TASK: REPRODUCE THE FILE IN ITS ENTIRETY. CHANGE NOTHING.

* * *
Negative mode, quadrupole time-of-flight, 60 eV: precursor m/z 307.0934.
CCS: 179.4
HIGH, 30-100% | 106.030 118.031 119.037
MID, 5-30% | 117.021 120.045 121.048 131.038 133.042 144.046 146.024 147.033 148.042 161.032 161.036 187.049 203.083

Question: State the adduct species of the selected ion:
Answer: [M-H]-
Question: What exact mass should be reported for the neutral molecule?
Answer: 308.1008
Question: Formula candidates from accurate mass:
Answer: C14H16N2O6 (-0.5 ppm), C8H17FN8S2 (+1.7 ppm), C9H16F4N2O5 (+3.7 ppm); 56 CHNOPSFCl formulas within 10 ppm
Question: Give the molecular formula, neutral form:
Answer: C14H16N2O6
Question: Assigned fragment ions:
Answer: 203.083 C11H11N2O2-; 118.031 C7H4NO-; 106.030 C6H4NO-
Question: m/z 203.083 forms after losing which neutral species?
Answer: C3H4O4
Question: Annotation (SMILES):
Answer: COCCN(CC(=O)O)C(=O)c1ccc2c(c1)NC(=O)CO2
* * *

Negative mode, quadrupole time-of-flight, 60 eV: precursor m/z 307.0934.
CCS: 179.4
HIGH, 30-100% | 106.030 118.031 119.037
MID, 5-30% | 117.021 120.045 121.048 131.038 133.042 144.046 146.024 147.033 148.042 161.032 161.036 187.049 203.083

Question: State the adduct species of the selected ion:
Answer: [M-H]-
Question: What exact mass should be reported for the neutral molecule?
Answer: 308.1008
Question: Formula candidates from accurate mass:
Answer: C14H16N2O6 (-0.5 ppm), C8H17FN8S2 (+1.7 ppm), C9H16F4N2O5 (+3.7 ppm); 56 CHNOPSFCl formulas within 10 ppm
Question: Give the molecular formula, neutral form:
Answer: C14H16N2O6
Question: Assigned fragment ions:
Answer: 203.083 C11H11N2O2-; 118.031 C7H4NO-; 106.030 C6H4NO-
Question: m/z 203.083 forms after losing which neutral species?
Answer: C3H4O4
Question: Annotation (SMILES):
Answer: COCCN(CC(=O)O)C(=O)c1ccc2c(c1)NC(=O)CO2